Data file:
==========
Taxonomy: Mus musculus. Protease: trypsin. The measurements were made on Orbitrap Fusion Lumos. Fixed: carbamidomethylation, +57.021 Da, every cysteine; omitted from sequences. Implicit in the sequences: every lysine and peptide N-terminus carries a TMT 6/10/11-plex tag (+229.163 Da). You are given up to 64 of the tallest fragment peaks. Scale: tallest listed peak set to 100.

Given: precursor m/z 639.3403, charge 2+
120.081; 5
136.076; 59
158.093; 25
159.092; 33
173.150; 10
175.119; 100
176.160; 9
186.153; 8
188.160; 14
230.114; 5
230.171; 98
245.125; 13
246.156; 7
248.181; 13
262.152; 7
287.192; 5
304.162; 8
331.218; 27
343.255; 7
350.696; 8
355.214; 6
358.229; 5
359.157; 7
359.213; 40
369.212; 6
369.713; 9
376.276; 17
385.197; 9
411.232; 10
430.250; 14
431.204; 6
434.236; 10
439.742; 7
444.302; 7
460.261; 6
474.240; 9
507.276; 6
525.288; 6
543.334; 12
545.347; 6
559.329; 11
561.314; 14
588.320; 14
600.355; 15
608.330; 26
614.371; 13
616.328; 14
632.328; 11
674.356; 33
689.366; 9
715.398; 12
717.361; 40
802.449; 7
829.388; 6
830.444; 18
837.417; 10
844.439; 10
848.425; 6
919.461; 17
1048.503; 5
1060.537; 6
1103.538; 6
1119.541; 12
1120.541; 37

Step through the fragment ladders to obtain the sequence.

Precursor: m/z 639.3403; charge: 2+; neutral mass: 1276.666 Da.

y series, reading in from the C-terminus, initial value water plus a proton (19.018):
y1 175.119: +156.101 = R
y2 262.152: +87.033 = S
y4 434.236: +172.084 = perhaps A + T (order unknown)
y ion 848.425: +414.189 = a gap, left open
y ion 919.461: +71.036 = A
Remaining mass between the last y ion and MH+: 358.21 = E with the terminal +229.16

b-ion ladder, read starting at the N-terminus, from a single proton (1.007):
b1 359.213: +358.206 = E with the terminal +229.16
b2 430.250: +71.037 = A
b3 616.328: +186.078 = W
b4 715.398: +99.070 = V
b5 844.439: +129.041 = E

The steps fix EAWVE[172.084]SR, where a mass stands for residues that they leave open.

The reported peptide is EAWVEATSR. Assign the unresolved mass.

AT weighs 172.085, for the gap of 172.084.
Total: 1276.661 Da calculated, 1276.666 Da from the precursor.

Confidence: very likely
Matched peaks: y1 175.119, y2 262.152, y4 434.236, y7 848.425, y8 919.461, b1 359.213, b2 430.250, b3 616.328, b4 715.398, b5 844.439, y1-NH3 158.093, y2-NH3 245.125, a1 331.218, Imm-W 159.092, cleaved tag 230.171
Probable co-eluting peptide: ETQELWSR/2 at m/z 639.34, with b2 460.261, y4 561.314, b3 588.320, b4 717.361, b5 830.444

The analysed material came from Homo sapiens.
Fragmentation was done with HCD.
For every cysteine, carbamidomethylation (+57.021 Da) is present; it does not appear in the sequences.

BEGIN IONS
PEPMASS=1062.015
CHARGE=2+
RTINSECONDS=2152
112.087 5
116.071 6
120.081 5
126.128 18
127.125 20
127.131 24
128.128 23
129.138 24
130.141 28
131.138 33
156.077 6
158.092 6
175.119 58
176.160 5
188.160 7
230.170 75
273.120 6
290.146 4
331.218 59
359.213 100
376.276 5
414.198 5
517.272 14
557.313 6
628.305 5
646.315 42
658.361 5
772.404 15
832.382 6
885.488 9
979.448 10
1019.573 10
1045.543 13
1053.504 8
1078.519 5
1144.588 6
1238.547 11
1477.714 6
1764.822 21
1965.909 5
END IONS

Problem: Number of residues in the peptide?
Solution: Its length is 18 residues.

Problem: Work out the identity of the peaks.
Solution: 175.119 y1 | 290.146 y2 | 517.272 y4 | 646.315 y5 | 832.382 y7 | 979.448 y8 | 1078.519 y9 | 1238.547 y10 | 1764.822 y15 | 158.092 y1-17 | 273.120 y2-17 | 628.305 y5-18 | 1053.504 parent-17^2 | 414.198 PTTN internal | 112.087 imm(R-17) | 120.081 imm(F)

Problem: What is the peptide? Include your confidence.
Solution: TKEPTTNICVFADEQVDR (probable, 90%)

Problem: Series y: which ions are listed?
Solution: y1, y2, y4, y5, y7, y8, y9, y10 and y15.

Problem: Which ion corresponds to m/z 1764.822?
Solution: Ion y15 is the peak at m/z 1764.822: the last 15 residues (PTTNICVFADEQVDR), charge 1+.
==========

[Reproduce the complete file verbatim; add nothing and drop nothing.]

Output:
Taxonomy: Mus musculus. Protease: trypsin. The measurements were made on Orbitrap Fusion Lumos. Fixed: carbamidomethylation, +57.021 Da, every cysteine; omitted from sequences. Implicit in the sequences: every lysine and peptide N-terminus carries a TMT 6/10/11-plex tag (+229.163 Da). You are given up to 64 of the tallest fragment peaks. Scale: tallest listed peak set to 100.

Given: precursor m/z 639.3403, charge 2+
120.081; 5
136.076; 59
158.093; 25
159.092; 33
173.150; 10
175.119; 100
176.160; 9
186.153; 8
188.160; 14
230.114; 5
230.171; 98
245.125; 13
246.156; 7
248.181; 13
262.152; 7
287.192; 5
304.162; 8
331.218; 27
343.255; 7
350.696; 8
355.214; 6
358.229; 5
359.157; 7
359.213; 40
369.212; 6
369.713; 9
376.276; 17
385.197; 9
411.232; 10
430.250; 14
431.204; 6
434.236; 10
439.742; 7
444.302; 7
460.261; 6
474.240; 9
507.276; 6
525.288; 6
543.334; 12
545.347; 6
559.329; 11
561.314; 14
588.320; 14
600.355; 15
608.330; 26
614.371; 13
616.328; 14
632.328; 11
674.356; 33
689.366; 9
715.398; 12
717.361; 40
802.449; 7
829.388; 6
830.444; 18
837.417; 10
844.439; 10
848.425; 6
919.461; 17
1048.503; 5
1060.537; 6
1103.538; 6
1119.541; 12
1120.541; 37

Step through the fragment ladders to obtain the sequence.

Precursor: m/z 639.3403; charge: 2+; neutral mass: 1276.666 Da.

y series, reading in from the C-terminus, initial value water plus a proton (19.018):
y1 175.119: +156.101 = R
y2 262.152: +87.033 = S
y4 434.236: +172.084 = perhaps A + T (order unknown)
y ion 848.425: +414.189 = a gap, left open
y ion 919.461: +71.036 = A
Remaining mass between the last y ion and MH+: 358.21 = E with the terminal +229.16

b-ion ladder, read starting at the N-terminus, from a single proton (1.007):
b1 359.213: +358.206 = E with the terminal +229.16
b2 430.250: +71.037 = A
b3 616.328: +186.078 = W
b4 715.398: +99.070 = V
b5 844.439: +129.041 = E

The steps fix EAWVE[172.084]SR, where a mass stands for residues that they leave open.

The reported peptide is EAWVEATSR. Assign the unresolved mass.

AT weighs 172.085, for the gap of 172.084.
Total: 1276.661 Da calculated, 1276.666 Da from the precursor.

Confidence: very likely
Matched peaks: y1 175.119, y2 262.152, y4 434.236, y7 848.425, y8 919.461, b1 359.213, b2 430.250, b3 616.328, b4 715.398, b5 844.439, y1-NH3 158.093, y2-NH3 245.125, a1 331.218, Imm-W 159.092, cleaved tag 230.171
Probable co-eluting peptide: ETQELWSR/2 at m/z 639.34, with b2 460.261, y4 561.314, b3 588.320, b4 717.361, b5 830.444

The analysed material came from Homo sapiens.
Fragmentation was done with HCD.
For every cysteine, carbamidomethylation (+57.021 Da) is present; it does not appear in the sequences.

BEGIN IONS
PEPMASS=1062.015
CHARGE=2+
RTINSECONDS=2152
112.087 5
116.071 6
120.081 5
126.128 18
127.125 20
127.131 24
128.128 23
129.138 24
130.141 28
131.138 33
156.077 6
158.092 6
175.119 58
176.160 5
188.160 7
230.170 75
273.120 6
290.146 4
331.218 59
359.213 100
376.276 5
414.198 5
517.272 14
557.313 6
628.305 5
646.315 42
658.361 5
772.404 15
832.382 6
885.488 9
979.448 10
1019.573 10
1045.543 13
1053.504 8
1078.519 5
1144.588 6
1238.547 11
1477.714 6
1764.822 21
1965.909 5
END IONS

Problem: Number of residues in the peptide?
Solution: Its length is 18 residues.

Problem: Work out the identity of the peaks.
Solution: 175.119 y1 | 290.146 y2 | 517.272 y4 | 646.315 y5 | 832.382 y7 | 979.448 y8 | 1078.519 y9 | 1238.547 y10 | 1764.822 y15 | 158.092 y1-17 | 273.120 y2-17 | 628.305 y5-18 | 1053.504 parent-17^2 | 414.198 PTTN internal | 112.087 imm(R-17) | 120.081 imm(F)

Problem: What is the peptide? Include your confidence.
Solution: TKEPTTNICVFADEQVDR (probable, 90%)

Problem: Series y: which ions are listed?
Solution: y1, y2, y4, y5, y7, y8, y9, y10 and y15.

Problem: Which ion corresponds to m/z 1764.822?
Solution: Ion y15 is the peak at m/z 1764.822: the last 15 residues (PTTNICVFADEQVDR), charge 1+.